Veteran journalists took turns at Wednesday’s daily State Department press briefing aggressively questioning the wisdom and coherence of the Obama administration’s approach to a recently appointed Palestinian unity government – agreed to by the rival Hamas and Fatah factions – hours after rockets fired from the Hamas-dominated Gaza Strip struck a major road in southern Israel.
Veteran Associated Press diplomatic writer Matt Lee on Wednesday pressed State Department Spokesperson Jen Psaki on how that position could be maintained in light of that morning’s rocket attacks. Psaki’s answer – that Palestinian Authority (PA) President Mahmoud Abbas had condemned the attacks but was unable to stop them – triggered another round of questioning:
QUESTION: Well, okay. So the Israelis say that President Abbas, since the unity government has been formed, that he bears responsibility for not disarming this or not preventing this attack and attacks of its kind. Do you agree that President Abbas shares – or it is his responsibility to do that, and that he is – the Israelis could look at him and say this is his fault?
MS. PSAKI: Well, we believe that President Abbas must do all in his power to prevent deterioration in the security situation, but we would also note that he has upheld his responsibility to maintain security coordination with Israel and he has publicly stressed his commitment to do that. And so I think he has made every effort to be – continue to be a partner in this regard.
QUESTION: So this doesn’t have any – this attack doesn’t have anything – won’t have any bearing on your decision to work with the unity government and continue to provide assistance to it?
MS. PSAKI: It does not. Obviously, we’re concerned about it and we condemn it in the strongest terms. But his – President Abbas’s ability to impact these type of attacks is really severely limited at this point in time.
QUESTION: Well, yeah, but isn’t that part of the – I mean, that’s part of the entire problem with agreeing to go along and work with a government, is it not? I mean, the Israelis said the whole time that these attacks are going to continue. If you recognize that his ability is extremely limited to prevent this kind of thing, for there to be security cooperation between him, his government, and the Israelis, how is it that you made the leap to go ahead and say, “All right, this is a government that we can do business with?”
MS. PSAKI: Well, this is one – this was the creation of an interim technocratic government. Obviously, at some point there will be elections. This is an interim period. As we’ve long stated, we’ll – we’re continuing assistance if we – but we’ll be watching closely and if something changes, so will – we’ll act accordingly. But nothing —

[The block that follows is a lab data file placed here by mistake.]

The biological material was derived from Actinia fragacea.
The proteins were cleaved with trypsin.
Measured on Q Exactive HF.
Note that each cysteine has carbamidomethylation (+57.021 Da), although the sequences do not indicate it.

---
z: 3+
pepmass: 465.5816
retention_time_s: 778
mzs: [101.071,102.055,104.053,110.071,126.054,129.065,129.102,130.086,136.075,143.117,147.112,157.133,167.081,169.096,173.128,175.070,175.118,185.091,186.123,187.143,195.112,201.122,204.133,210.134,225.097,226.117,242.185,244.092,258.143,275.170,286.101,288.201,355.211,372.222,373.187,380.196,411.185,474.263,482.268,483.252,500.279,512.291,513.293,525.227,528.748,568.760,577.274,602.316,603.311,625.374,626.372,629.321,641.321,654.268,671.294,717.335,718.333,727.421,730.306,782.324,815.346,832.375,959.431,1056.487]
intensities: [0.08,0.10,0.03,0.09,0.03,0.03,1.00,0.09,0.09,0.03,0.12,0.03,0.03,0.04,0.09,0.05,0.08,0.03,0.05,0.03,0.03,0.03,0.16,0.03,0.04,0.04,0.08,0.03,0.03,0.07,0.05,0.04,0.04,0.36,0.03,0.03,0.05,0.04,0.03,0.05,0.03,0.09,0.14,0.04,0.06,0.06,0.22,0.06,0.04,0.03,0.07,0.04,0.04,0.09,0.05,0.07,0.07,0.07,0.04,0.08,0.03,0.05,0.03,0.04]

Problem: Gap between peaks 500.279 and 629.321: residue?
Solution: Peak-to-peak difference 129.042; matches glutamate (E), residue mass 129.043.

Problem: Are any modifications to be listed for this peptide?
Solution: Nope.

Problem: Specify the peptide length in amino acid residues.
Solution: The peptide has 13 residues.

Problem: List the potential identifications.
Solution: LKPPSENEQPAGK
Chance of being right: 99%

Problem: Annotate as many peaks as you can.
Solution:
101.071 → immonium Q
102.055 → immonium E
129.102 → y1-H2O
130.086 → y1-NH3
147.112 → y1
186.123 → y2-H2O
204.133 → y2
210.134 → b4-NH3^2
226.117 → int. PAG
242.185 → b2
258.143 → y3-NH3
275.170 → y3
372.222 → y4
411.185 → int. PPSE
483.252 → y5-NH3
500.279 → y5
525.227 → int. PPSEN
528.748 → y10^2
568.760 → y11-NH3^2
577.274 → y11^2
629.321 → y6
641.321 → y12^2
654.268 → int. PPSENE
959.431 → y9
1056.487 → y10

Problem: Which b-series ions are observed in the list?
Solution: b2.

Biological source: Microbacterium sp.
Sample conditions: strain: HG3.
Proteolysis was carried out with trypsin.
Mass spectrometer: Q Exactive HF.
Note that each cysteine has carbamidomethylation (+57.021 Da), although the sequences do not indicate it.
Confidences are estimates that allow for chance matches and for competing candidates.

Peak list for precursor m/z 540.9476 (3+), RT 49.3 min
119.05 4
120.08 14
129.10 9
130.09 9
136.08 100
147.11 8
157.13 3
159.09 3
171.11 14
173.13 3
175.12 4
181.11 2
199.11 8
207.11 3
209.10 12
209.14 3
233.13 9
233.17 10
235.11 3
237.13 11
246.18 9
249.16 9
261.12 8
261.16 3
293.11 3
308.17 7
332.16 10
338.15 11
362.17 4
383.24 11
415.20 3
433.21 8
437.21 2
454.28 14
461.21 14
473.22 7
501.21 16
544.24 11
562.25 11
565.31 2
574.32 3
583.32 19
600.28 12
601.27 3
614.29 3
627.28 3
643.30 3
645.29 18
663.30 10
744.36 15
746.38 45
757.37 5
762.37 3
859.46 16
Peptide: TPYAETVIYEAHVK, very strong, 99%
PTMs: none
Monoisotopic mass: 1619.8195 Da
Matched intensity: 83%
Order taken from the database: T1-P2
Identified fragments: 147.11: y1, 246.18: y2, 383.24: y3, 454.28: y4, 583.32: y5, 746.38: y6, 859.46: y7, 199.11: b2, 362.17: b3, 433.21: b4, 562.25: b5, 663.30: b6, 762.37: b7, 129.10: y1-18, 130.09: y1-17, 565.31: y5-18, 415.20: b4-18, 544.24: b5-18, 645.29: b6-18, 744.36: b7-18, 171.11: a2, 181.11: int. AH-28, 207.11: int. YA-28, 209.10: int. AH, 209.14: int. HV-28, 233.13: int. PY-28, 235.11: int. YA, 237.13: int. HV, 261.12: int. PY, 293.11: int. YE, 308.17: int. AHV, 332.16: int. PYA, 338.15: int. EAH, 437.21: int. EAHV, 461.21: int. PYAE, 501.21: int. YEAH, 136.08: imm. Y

The Israelis held the new Palestinian Authority (PA) cabinet, which has formal jurisdiction over Gaza and is treaty-obligated to seize the illegal rockets inside the territory, responsible for the attack. Washington has committed itself to working with and funding the new PA government.
Lee questioned the geopolitical judgment behind supporting such a reconfigured and incapacitated PA:
QUESTION: So but then I don’t understand why – I can’t – I mean, if you think that this guy doesn’t have control over everyone who is either a member of or is backing his unity government, why would you do business with it? Why would you give it money? I mean, if you were one part of – I don’t know, one segment of the Israeli society, political society or otherwise, you could, if you hold Abbas responsible for this attack, hold the United States, in a sense, responsible for this attack because you guys are just continuing to support the unity government.
MS. PSAKI: Well, as you know, there are no members of Hamas in the technocratic unity government – technocratic government, I should call it, which is the accurate —
MS. PSAKI: — term for it. That is one of our criteria for continuing to provide assistance. We’ll be watching closely over the course of the coming weeks and months.
QUESTION: So even though it is backed by Hamas and you hold Hamas responsible for this rocket attack today, that – you don’t see a connection? No?
When Psaki persisted in asserting that the U.S. would continue to fund the unity government, Reuters journalist Arshad Mohammed stepped in to ask why Washington was unwilling to use its leverage in order to stem the projectile fire:
QUESTION: Why is it in your interest to continue to deal with the interim government notwithstanding this rocket attack?
MS. PSAKI: Because the Palestinian people and our relationship with the Palestinian Authority is an important relationship to the United States. We continue to believe that support to them is something that is important to the United States.
QUESTION: But if Hamas feels that it can shoot rockets from Gaza into Israel with impunity and this has no effect whatsoever, for example, on its ability to form a unity government with the PA, even if there are no Hamas members in the actual government – you have a disincentive that you could use here, which would be to stop dealing with the unity government or to stop funding it, and that might tell Hamas, “Well, maybe we should think twice about sending rockets in.” But the way you’ve cast it, they can send an unlimited number of rockets in and they can still be supportive of this unity government and you’ll still give the unity government and the PA money.
[Photo: U.S. Department of State / YouTube]